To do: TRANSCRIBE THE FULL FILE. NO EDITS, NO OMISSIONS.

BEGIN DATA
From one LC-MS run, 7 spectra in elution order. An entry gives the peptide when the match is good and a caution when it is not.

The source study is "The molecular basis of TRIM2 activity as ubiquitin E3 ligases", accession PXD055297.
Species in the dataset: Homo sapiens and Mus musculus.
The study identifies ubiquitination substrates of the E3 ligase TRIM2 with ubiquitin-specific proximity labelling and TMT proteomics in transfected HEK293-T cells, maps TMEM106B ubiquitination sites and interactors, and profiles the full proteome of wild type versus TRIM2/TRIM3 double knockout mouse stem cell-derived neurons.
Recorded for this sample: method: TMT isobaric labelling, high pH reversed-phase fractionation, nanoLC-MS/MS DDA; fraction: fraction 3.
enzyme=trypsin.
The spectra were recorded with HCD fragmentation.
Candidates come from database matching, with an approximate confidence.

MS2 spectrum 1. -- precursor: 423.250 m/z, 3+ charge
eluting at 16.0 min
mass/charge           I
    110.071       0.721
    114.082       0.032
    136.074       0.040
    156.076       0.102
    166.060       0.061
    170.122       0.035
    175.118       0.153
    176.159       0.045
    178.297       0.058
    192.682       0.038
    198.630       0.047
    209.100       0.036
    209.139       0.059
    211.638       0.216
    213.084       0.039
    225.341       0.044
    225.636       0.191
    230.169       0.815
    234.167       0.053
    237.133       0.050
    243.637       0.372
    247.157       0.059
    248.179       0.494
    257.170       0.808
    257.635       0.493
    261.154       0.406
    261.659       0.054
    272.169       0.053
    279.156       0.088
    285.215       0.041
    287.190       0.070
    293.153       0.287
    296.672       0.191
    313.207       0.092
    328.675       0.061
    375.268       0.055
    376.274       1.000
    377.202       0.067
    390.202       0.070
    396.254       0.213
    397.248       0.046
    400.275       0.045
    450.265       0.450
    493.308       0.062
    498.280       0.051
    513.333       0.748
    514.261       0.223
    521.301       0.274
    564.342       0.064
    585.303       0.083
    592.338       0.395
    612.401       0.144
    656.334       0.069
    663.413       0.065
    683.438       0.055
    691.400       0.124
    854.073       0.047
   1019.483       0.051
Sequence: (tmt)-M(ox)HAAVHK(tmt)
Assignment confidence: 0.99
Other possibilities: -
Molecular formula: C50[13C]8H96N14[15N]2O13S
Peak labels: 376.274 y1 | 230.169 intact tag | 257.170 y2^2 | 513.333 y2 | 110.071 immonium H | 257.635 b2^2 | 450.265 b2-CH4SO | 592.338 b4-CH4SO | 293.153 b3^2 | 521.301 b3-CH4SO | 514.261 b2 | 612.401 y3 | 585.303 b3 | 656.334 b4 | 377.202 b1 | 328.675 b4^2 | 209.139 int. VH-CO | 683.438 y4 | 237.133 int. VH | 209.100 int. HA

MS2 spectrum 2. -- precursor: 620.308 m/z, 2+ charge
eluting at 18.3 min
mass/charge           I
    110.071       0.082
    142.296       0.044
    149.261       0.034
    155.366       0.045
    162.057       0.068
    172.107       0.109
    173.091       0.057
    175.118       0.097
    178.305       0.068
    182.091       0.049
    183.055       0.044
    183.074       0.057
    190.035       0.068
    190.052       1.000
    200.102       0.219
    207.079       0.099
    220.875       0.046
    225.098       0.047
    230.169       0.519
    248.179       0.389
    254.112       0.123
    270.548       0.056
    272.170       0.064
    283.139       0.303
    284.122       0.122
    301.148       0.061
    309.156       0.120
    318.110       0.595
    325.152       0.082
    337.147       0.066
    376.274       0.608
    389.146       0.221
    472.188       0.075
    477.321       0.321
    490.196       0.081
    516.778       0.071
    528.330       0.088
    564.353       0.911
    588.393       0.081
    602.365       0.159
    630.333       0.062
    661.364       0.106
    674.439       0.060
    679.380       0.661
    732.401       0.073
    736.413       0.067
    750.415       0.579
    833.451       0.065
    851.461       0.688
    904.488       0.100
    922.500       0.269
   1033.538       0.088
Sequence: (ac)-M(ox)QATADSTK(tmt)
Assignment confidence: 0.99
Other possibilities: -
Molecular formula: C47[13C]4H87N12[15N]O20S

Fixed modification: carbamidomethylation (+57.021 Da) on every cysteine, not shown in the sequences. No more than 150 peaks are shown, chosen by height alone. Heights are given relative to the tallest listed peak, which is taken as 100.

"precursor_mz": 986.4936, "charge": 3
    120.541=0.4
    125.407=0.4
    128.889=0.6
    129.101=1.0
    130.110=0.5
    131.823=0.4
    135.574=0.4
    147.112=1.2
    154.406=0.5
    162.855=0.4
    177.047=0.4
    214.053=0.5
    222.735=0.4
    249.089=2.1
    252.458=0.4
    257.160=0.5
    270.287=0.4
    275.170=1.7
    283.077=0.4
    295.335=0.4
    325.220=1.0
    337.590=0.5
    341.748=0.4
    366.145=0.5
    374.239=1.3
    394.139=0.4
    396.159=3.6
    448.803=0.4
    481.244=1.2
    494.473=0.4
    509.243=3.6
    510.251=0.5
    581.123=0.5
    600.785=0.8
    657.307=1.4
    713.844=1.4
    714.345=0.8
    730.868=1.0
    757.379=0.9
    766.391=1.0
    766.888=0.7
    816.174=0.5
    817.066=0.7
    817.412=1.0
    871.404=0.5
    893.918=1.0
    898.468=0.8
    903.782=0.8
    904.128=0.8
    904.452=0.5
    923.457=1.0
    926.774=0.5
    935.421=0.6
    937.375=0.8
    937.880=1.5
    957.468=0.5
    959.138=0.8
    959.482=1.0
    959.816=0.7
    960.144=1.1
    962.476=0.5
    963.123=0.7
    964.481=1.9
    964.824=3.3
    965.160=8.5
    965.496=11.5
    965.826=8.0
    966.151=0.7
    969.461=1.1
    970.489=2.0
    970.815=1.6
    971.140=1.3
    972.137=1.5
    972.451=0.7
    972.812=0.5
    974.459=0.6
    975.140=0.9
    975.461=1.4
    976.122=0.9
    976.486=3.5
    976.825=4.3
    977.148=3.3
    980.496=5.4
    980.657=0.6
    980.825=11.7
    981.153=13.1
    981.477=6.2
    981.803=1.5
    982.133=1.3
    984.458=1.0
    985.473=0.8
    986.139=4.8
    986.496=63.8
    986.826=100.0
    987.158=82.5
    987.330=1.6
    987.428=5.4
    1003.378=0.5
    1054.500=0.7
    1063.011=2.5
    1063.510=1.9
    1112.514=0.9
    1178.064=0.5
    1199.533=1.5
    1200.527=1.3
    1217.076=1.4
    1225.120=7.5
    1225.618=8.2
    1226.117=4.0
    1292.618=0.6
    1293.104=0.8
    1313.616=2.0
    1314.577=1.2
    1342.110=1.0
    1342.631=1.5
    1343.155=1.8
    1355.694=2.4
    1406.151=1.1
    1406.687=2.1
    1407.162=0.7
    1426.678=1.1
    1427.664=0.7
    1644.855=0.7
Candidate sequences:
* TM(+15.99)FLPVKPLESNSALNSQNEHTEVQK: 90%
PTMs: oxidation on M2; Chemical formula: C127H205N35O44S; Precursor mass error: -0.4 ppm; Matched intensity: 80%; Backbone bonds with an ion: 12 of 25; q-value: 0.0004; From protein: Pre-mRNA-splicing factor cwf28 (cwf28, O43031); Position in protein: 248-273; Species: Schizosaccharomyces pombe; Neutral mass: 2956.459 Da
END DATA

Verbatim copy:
From one LC-MS run, 7 spectra in elution order. An entry gives the peptide when the match is good and a caution when it is not.

The source study is "The molecular basis of TRIM2 activity as ubiquitin E3 ligases", accession PXD055297.
Species in the dataset: Homo sapiens and Mus musculus.
The study identifies ubiquitination substrates of the E3 ligase TRIM2 with ubiquitin-specific proximity labelling and TMT proteomics in transfected HEK293-T cells, maps TMEM106B ubiquitination sites and interactors, and profiles the full proteome of wild type versus TRIM2/TRIM3 double knockout mouse stem cell-derived neurons.
Recorded for this sample: method: TMT isobaric labelling, high pH reversed-phase fractionation, nanoLC-MS/MS DDA; fraction: fraction 3.
enzyme=trypsin.
The spectra were recorded with HCD fragmentation.
Candidates come from database matching, with an approximate confidence.

MS2 spectrum 1. -- precursor: 423.250 m/z, 3+ charge
eluting at 16.0 min
mass/charge           I
    110.071       0.721
    114.082       0.032
    136.074       0.040
    156.076       0.102
    166.060       0.061
    170.122       0.035
    175.118       0.153
    176.159       0.045
    178.297       0.058
    192.682       0.038
    198.630       0.047
    209.100       0.036
    209.139       0.059
    211.638       0.216
    213.084       0.039
    225.341       0.044
    225.636       0.191
    230.169       0.815
    234.167       0.053
    237.133       0.050
    243.637       0.372
    247.157       0.059
    248.179       0.494
    257.170       0.808
    257.635       0.493
    261.154       0.406
    261.659       0.054
    272.169       0.053
    279.156       0.088
    285.215       0.041
    287.190       0.070
    293.153       0.287
    296.672       0.191
    313.207       0.092
    328.675       0.061
    375.268       0.055
    376.274       1.000
    377.202       0.067
    390.202       0.070
    396.254       0.213
    397.248       0.046
    400.275       0.045
    450.265       0.450
    493.308       0.062
    498.280       0.051
    513.333       0.748
    514.261       0.223
    521.301       0.274
    564.342       0.064
    585.303       0.083
    592.338       0.395
    612.401       0.144
    656.334       0.069
    663.413       0.065
    683.438       0.055
    691.400       0.124
    854.073       0.047
   1019.483       0.051
Sequence: (tmt)-M(ox)HAAVHK(tmt)
Assignment confidence: 0.99
Other possibilities: -
Molecular formula: C50[13C]8H96N14[15N]2O13S
Peak labels: 376.274 y1 | 230.169 intact tag | 257.170 y2^2 | 513.333 y2 | 110.071 immonium H | 257.635 b2^2 | 450.265 b2-CH4SO | 592.338 b4-CH4SO | 293.153 b3^2 | 521.301 b3-CH4SO | 514.261 b2 | 612.401 y3 | 585.303 b3 | 656.334 b4 | 377.202 b1 | 328.675 b4^2 | 209.139 int. VH-CO | 683.438 y4 | 237.133 int. VH | 209.100 int. HA

MS2 spectrum 2. -- precursor: 620.308 m/z, 2+ charge
eluting at 18.3 min
mass/charge           I
    110.071       0.082
    142.296       0.044
    149.261       0.034
    155.366       0.045
    162.057       0.068
    172.107       0.109
    173.091       0.057
    175.118       0.097
    178.305       0.068
    182.091       0.049
    183.055       0.044
    183.074       0.057
    190.035       0.068
    190.052       1.000
    200.102       0.219
    207.079       0.099
    220.875       0.046
    225.098       0.047
    230.169       0.519
    248.179       0.389
    254.112       0.123
    270.548       0.056
    272.170       0.064
    283.139       0.303
    284.122       0.122
    301.148       0.061
    309.156       0.120
    318.110       0.595
    325.152       0.082
    337.147       0.066
    376.274       0.608
    389.146       0.221
    472.188       0.075
    477.321       0.321
    490.196       0.081
    516.778       0.071
    528.330       0.088
    564.353       0.911
    588.393       0.081
    602.365       0.159
    630.333       0.062
    661.364       0.106
    674.439       0.060
    679.380       0.661
    732.401       0.073
    736.413       0.067
    750.415       0.579
    833.451       0.065
    851.461       0.688
    904.488       0.100
    922.500       0.269
   1033.538       0.088
Sequence: (ac)-M(ox)QATADSTK(tmt)
Assignment confidence: 0.99
Other possibilities: -
Molecular formula: C47[13C]4H87N12[15N]O20S

Fixed modification: carbamidomethylation (+57.021 Da) on every cysteine, not shown in the sequences. No more than 150 peaks are shown, chosen by height alone. Heights are given relative to the tallest listed peak, which is taken as 100.

"precursor_mz": 986.4936, "charge": 3
    120.541=0.4
    125.407=0.4
    128.889=0.6
    129.101=1.0
    130.110=0.5
    131.823=0.4
    135.574=0.4
    147.112=1.2
    154.406=0.5
    162.855=0.4
    177.047=0.4
    214.053=0.5
    222.735=0.4
    249.089=2.1
    252.458=0.4
    257.160=0.5
    270.287=0.4
    275.170=1.7
    283.077=0.4
    295.335=0.4
    325.220=1.0
    337.590=0.5
    341.748=0.4
    366.145=0.5
    374.239=1.3
    394.139=0.4
    396.159=3.6
    448.803=0.4
    481.244=1.2
    494.473=0.4
    509.243=3.6
    510.251=0.5
    581.123=0.5
    600.785=0.8
    657.307=1.4
    713.844=1.4
    714.345=0.8
    730.868=1.0
    757.379=0.9
    766.391=1.0
    766.888=0.7
    816.174=0.5
    817.066=0.7
    817.412=1.0
    871.404=0.5
    893.918=1.0
    898.468=0.8
    903.782=0.8
    904.128=0.8
    904.452=0.5
    923.457=1.0
    926.774=0.5
    935.421=0.6
    937.375=0.8
    937.880=1.5
    957.468=0.5
    959.138=0.8
    959.482=1.0
    959.816=0.7
    960.144=1.1
    962.476=0.5
    963.123=0.7
    964.481=1.9
    964.824=3.3
    965.160=8.5
    965.496=11.5
    965.826=8.0
    966.151=0.7
    969.461=1.1
    970.489=2.0
    970.815=1.6
    971.140=1.3
    972.137=1.5
    972.451=0.7
    972.812=0.5
    974.459=0.6
    975.140=0.9
    975.461=1.4
    976.122=0.9
    976.486=3.5
    976.825=4.3
    977.148=3.3
    980.496=5.4
    980.657=0.6
    980.825=11.7
    981.153=13.1
    981.477=6.2
    981.803=1.5
    982.133=1.3
    984.458=1.0
    985.473=0.8
    986.139=4.8
    986.496=63.8
    986.826=100.0
    987.158=82.5
    987.330=1.6
    987.428=5.4
    1003.378=0.5
    1054.500=0.7
    1063.011=2.5
    1063.510=1.9
    1112.514=0.9
    1178.064=0.5
    1199.533=1.5
    1200.527=1.3
    1217.076=1.4
    1225.120=7.5
    1225.618=8.2
    1226.117=4.0
    1292.618=0.6
    1293.104=0.8
    1313.616=2.0
    1314.577=1.2
    1342.110=1.0
    1342.631=1.5
    1343.155=1.8
    1355.694=2.4
    1406.151=1.1
    1406.687=2.1
    1407.162=0.7
    1426.678=1.1
    1427.664=0.7
    1644.855=0.7
Candidate sequences:
* TM(+15.99)FLPVKPLESNSALNSQNEHTEVQK: 90%
PTMs: oxidation on M2; Chemical formula: C127H205N35O44S; Precursor mass error: -0.4 ppm; Matched intensity: 80%; Backbone bonds with an ion: 12 of 25; q-value: 0.0004; From protein: Pre-mRNA-splicing factor cwf28 (cwf28, O43031); Position in protein: 248-273; Species: Schizosaccharomyces pombe; Neutral mass: 2956.459 Da